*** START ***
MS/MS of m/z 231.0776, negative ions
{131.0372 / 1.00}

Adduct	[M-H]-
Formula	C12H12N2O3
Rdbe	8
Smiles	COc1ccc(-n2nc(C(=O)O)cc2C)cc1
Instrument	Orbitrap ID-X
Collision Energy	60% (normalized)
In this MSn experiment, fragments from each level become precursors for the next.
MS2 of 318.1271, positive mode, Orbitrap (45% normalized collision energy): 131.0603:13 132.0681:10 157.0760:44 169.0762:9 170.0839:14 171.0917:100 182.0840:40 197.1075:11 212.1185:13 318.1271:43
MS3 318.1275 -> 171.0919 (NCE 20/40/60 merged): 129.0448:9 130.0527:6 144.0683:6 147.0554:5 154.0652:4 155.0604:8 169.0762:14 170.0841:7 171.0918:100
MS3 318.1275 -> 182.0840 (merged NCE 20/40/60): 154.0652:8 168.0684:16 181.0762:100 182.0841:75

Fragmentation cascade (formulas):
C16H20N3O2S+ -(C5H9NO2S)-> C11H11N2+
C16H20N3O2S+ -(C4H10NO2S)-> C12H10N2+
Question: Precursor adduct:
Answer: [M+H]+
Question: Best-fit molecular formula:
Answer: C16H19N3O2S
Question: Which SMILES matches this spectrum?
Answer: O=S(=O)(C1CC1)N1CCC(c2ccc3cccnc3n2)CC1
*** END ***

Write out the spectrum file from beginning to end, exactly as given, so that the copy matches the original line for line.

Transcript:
MS/MS of m/z 231.0776, negative ions
{131.0372 / 1.00}

Adduct	[M-H]-
Formula	C12H12N2O3
Rdbe	8
Smiles	COc1ccc(-n2nc(C(=O)O)cc2C)cc1
Instrument	Orbitrap ID-X
Collision Energy	60% (normalized)
In this MSn experiment, fragments from each level become precursors for the next.
MS2 of 318.1271, positive mode, Orbitrap (45% normalized collision energy): 131.0603:13 132.0681:10 157.0760:44 169.0762:9 170.0839:14 171.0917:100 182.0840:40 197.1075:11 212.1185:13 318.1271:43
MS3 318.1275 -> 171.0919 (NCE 20/40/60 merged): 129.0448:9 130.0527:6 144.0683:6 147.0554:5 154.0652:4 155.0604:8 169.0762:14 170.0841:7 171.0918:100
MS3 318.1275 -> 182.0840 (merged NCE 20/40/60): 154.0652:8 168.0684:16 181.0762:100 182.0841:75

Fragmentation cascade (formulas):
C16H20N3O2S+ -(C5H9NO2S)-> C11H11N2+
C16H20N3O2S+ -(C4H10NO2S)-> C12H10N2+
Question: Precursor adduct:
Answer: [M+H]+
Question: Best-fit molecular formula:
Answer: C16H19N3O2S
Question: Which SMILES matches this spectrum?
Answer: O=S(=O)(C1CC1)N1CCC(c2ccc3cccnc3n2)CC1